Paying Off a Loan Early: Should You or Shouldn’t You?
A personal loan is typically a small loan ranging from several hundred dollars to as much as $100,000. These are more likely to be unsecured loans. That is, the borrower wasn’t required to put down any collateral, but typically pays a higher interest rate to compensate for the risk the lender is taking.
People take out personal loans for all types of reasons, including to consolidate debt or make a purchase that is outside their current budget. These loans can be fixed rate or variable, secured or unsecured, and more than a few lenders will even give out loans to borrowers with poor credit.
If you do take out a personal loan, you may find that you have the ability to pay off the rest of the debt before the payment term is over. Whether or not you should pay off the debt early is an important consideration, and it’s worth taking a look at the pros and cons.
Advantages Of Paying Off A Loan Early
- Save money on interest
Personal loans tend to come with fairly high interest rates, especially if you have less than ideal credit or you’ve taken a longer-term loan. Interest builds up over the duration of a loan, so if you pay it back quicker you stand to save money on the interest, which could be a significant saving depending on the size of the prepayment fee. If you have the money to repay the loan early and the penalty is less than the savings, then it's a good idea to pay early.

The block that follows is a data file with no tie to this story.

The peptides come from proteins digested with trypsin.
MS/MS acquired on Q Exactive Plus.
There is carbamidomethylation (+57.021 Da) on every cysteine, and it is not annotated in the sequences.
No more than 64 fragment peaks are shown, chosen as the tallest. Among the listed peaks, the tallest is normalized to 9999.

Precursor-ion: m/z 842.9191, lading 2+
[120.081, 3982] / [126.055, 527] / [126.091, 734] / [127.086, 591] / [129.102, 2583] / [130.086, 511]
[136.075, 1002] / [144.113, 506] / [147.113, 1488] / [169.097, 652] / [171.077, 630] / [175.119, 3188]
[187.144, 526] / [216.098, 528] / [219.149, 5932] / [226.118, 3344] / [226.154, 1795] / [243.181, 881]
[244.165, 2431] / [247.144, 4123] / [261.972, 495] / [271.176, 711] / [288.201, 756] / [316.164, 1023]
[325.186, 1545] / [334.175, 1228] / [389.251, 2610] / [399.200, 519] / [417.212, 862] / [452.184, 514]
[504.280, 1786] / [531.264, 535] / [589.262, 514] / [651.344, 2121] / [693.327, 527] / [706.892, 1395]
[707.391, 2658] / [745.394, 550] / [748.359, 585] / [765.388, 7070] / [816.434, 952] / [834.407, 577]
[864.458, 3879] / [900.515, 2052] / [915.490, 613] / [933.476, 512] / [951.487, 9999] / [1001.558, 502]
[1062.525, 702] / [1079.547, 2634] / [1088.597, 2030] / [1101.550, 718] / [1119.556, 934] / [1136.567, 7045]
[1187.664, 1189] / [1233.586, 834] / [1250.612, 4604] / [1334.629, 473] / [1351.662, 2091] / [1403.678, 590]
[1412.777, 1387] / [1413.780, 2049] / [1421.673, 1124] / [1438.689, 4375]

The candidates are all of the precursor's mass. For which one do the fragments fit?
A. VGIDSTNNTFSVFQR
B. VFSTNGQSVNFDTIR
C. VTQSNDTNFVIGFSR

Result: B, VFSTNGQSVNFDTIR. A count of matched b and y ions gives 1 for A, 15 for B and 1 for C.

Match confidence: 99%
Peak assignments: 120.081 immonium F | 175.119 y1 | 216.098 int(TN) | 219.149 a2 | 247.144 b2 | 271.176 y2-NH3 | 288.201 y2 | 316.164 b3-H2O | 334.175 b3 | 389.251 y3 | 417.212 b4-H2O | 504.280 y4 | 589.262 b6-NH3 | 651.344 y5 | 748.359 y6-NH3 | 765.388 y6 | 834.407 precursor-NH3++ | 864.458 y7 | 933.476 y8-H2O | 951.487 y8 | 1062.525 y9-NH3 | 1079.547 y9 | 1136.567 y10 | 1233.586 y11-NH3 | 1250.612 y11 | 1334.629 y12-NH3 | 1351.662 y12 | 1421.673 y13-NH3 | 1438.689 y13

- Goodbye monthly payment
Sure, you’d have to put a big chunk of change down, but wouldn’t it be nice to no longer have that monthly payment to worry about? Paying off a loan early does require saving up a good bit of money, but by ridding yourself of the monthly payment, you can better budget every month without worrying about another set payment right off the top.
Disadvantages of Early Payment
- Prepayment fees
Though it may sound counter-intuitive, some lenders charge a penalty fee for repaying a loan early, as a means of offsetting their loss of future interest payments. Look at it this way - the lending company provided a loan with a specific schedule and plan that both sides agreed upon, with expected economic rewards for the lender. However, by paying early, you stand to cost them some of the money they expected to make on the loan. These penalties are quite common with subprime mortgages, since these are often refinanced. One of the reasons people agree to a prepayment penalty is that often by agreeing to a penalty you can secure a lower interest rate on your loan.
The fee - often referred to as an exit fee or prepay fee - depends on the amount of the loan and is typically calculated by taking into account how much of the loan remains unpaid, the interest rate, and differences between your interest rate and current market rates if you have a variable interest loan.
- Your savings will take a hit
Though it's tempting to say goodbye to your monthly payments, it’s also smart to have a rainy day fund in the bank for when the need arises. By losing those extra funds you could potentially find yourself needing to take out another loan if you hit a rough patch.
- Lost investment opportunity